The helipad on Urca Hill is there to entice visitors to take a ride to get an even better view of Rio. You can take either a 6-minute helicopter tour around the statue of Christ (150 BRL) or a 12-minute flight around the city (300 BRL). To do this, there's a minimum requirement of two people per flight and no reservations are required. You can also catch the chopper from the shore of Lagoa, near Leblon. HeliSight, tel. 021/2511-2141, on weekends 021/2542-7895;

Last week I mentioned that we had a local tour guide to show us around. One of the advantages of hiring a guide is that they can take you to safe, non-tourist areas. In fact, few of the locals that I spoke to even knew that there was a trail around the base of Sugarloaf Mountain called Claudio Coutinho Trail. It goes almost completely around the mountain, hugging the Atlantic Ocean and the forest. If you go, be sure to peer closely in the trees above to spot the Mico monkeys hanging around. Open 6am to 6pm.

In a small park, close to the bottom of the road to Corcovado, is the Carmen Miranda Museum. This place is definitely not worth a visit unless you're a huge Carmen Miranda fan. My non-movie-watching old self had never even heard of her, so maybe that's why I didn't enjoy it very much. However, I learned that she's one of Rio's most famous celebrities. Born in 1909 in Portugal, Carmen moved to Rio at the age of one and went on to become a famous Hollywood star. She died in Beverly Hills at the age of 44 and was buried in Rio. The museum highlights all of this information, as well as many of her original movie gowns, bikinis, trademark hats and platform shoes (some are almost a foot high). For me, the best part about the museum is that there's no entrance fee. Open: Tuesday to Friday - 11AM to 5PM; Saturday, Sunday and holidays - 2PM to 5PM. Carmen Miranda Museum, Av. Rua Barbosa 560, Flamengo; Tel.: 55-21-2299-5586.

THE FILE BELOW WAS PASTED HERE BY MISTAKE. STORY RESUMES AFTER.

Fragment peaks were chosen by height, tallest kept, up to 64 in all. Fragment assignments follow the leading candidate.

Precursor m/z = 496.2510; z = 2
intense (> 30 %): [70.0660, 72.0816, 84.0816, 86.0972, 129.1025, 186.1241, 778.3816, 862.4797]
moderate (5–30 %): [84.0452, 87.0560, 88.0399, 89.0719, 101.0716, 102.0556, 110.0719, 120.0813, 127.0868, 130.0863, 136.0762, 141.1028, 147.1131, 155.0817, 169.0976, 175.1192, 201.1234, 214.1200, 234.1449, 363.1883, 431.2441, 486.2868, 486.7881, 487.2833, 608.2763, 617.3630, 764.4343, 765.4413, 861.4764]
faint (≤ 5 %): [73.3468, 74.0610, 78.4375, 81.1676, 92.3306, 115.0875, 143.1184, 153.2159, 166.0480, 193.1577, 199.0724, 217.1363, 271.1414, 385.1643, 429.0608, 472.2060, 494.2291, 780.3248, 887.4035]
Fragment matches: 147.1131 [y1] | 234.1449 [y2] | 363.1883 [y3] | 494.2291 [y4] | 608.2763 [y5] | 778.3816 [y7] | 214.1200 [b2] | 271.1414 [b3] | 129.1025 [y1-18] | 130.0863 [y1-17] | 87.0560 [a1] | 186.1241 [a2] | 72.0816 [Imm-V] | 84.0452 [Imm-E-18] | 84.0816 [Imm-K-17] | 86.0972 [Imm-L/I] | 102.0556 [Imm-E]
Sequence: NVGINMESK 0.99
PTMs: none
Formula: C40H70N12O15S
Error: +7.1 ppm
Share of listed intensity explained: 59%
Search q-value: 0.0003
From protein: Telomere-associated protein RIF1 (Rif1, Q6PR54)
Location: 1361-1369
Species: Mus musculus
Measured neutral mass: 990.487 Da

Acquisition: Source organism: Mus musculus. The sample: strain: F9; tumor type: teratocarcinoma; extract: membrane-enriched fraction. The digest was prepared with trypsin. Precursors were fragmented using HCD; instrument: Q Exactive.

About a 45 minute drive from downtown Rio (but still in the city proper) is the Burle Marx Estate in Barra de Guaratiba. Roberto Burle Marx was born in São Paulo and moved to Rio at the age of four. He became internationally known as one of the most important landscape architects of the 20th century. In 1949, he bought a 365,000 square-meter banana plantation and built his home. Although it's a long drive from Rio, the estate is truly something to see. He collected plants from all over the world. There are now 3,500 different species on his property. At times, strolling the well-kept grounds, I felt as if I was on the set of Jurassic Park; it all looked so prehistoric. Some of the highlights include: a chapel built in 1681 that Roberto restored, a petrified log dating back 200 million years (almost unfathomable!), and a spooky-looking fichus tree. The property also shows off Roberto's multiple artistic qualities; he was a fine painter, sculptor, opera singer and jewelry designer. In 1985, nine years before he died, he donated his estate to a federal government cultural organization called the National Institute for Cultural Heritage. It's been open to the public ever since and the entrance fee is just 5 BRL ($2.45 USD). Reservations are required. NOTE: English-speaking guides are only available on Wednesdays and Fridays. Burle Marx Estate; Tel.: 55 21 2558-3235.

A short drive from the Burle Marx Estate is the unique Museu Casa do Pontal. It's the only folk art museum in Brazil and the two-storey building showcases more than 8,000 works. You'll find sculptures, woodcarvings and mechanized pieces. The pieces are all made from a variety of materials; aluminum, bread dough, clay, cloth, iron, sand, straw, wire and wood. A Frenchman named Jacques Van de Beuque started the collection. Van de Beuque moved to Brazil in 1944. He loved the art made by local artisans so much that he traveled around Brazil to acquire works and interview artists. Today, the works of nearly 200 folk artists from every region of Brazil are on display. The entrance fee is 20 BRL ($9.80 USD). NOTE: There's no air conditioning so you may want to avoid visiting on very hot days. Museu Casa do Pontal, Estrada do Pontal, 3295 - Recreio dos Bandeirantes ; Tel.: (21) 2490-3278.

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Copyright 2007 JohnnyJet, Inc. All rights reserved. This material may not be published, broadcast, rewritten or redistributed.

Pictures From

The Trip




Cristo From Afar




Inside Train


View From Top




Sugarloaf & Urca Hill


Getting On Tram


View From Urca Hill


Tram To Sugarloaf


Helicopter Tour


Claudio Coutinho Trail


Carmen Miranda Museum


Roberto Burle Marx


Spooky-Looking Fichus Tree




Museu Casa do Pontal